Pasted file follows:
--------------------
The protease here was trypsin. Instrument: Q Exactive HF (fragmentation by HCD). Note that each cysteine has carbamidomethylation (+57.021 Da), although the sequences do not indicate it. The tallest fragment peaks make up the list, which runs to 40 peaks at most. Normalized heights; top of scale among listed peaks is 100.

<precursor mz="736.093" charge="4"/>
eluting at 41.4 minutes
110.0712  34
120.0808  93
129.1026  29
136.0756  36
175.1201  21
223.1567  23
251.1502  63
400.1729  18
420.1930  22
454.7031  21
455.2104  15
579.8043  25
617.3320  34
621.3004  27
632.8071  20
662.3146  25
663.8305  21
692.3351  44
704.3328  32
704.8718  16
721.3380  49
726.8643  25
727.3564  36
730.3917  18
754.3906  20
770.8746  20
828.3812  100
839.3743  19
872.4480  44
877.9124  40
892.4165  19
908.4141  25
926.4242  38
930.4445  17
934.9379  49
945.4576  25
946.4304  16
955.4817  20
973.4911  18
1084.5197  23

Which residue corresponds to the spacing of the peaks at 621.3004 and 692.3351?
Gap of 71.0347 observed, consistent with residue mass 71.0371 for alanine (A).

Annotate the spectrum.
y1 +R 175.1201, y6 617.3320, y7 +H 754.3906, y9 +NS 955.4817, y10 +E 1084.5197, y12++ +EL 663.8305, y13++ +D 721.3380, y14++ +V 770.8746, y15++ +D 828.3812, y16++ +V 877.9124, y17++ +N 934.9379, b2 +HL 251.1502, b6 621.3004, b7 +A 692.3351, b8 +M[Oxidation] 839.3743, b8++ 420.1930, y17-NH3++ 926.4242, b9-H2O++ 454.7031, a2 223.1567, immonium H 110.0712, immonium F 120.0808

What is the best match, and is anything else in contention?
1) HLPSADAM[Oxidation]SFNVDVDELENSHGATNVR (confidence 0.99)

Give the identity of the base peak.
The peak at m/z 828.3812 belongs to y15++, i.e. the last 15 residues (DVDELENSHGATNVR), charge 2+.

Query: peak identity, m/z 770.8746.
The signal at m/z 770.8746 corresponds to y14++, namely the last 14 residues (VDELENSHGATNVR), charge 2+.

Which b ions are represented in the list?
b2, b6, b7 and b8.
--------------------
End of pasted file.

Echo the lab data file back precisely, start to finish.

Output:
The protease here was trypsin. Instrument: Q Exactive HF (fragmentation by HCD). Note that each cysteine has carbamidomethylation (+57.021 Da), although the sequences do not indicate it. The tallest fragment peaks make up the list, which runs to 40 peaks at most. Normalized heights; top of scale among listed peaks is 100.

<precursor mz="736.093" charge="4"/>
eluting at 41.4 minutes
110.0712  34
120.0808  93
129.1026  29
136.0756  36
175.1201  21
223.1567  23
251.1502  63
400.1729  18
420.1930  22
454.7031  21
455.2104  15
579.8043  25
617.3320  34
621.3004  27
632.8071  20
662.3146  25
663.8305  21
692.3351  44
704.3328  32
704.8718  16
721.3380  49
726.8643  25
727.3564  36
730.3917  18
754.3906  20
770.8746  20
828.3812  100
839.3743  19
872.4480  44
877.9124  40
892.4165  19
908.4141  25
926.4242  38
930.4445  17
934.9379  49
945.4576  25
946.4304  16
955.4817  20
973.4911  18
1084.5197  23

Which residue corresponds to the spacing of the peaks at 621.3004 and 692.3351?
Gap of 71.0347 observed, consistent with residue mass 71.0371 for alanine (A).

Annotate the spectrum.
y1 +R 175.1201, y6 617.3320, y7 +H 754.3906, y9 +NS 955.4817, y10 +E 1084.5197, y12++ +EL 663.8305, y13++ +D 721.3380, y14++ +V 770.8746, y15++ +D 828.3812, y16++ +V 877.9124, y17++ +N 934.9379, b2 +HL 251.1502, b6 621.3004, b7 +A 692.3351, b8 +M[Oxidation] 839.3743, b8++ 420.1930, y17-NH3++ 926.4242, b9-H2O++ 454.7031, a2 223.1567, immonium H 110.0712, immonium F 120.0808

What is the best match, and is anything else in contention?
1) HLPSADAM[Oxidation]SFNVDVDELENSHGATNVR (confidence 0.99)

Give the identity of the base peak.
The peak at m/z 828.3812 belongs to y15++, i.e. the last 15 residues (DVDELENSHGATNVR), charge 2+.

Query: peak identity, m/z 770.8746.
The signal at m/z 770.8746 corresponds to y14++, namely the last 14 residues (VDELENSHGATNVR), charge 2+.

Which b ions are represented in the list?
b2, b6, b7 and b8.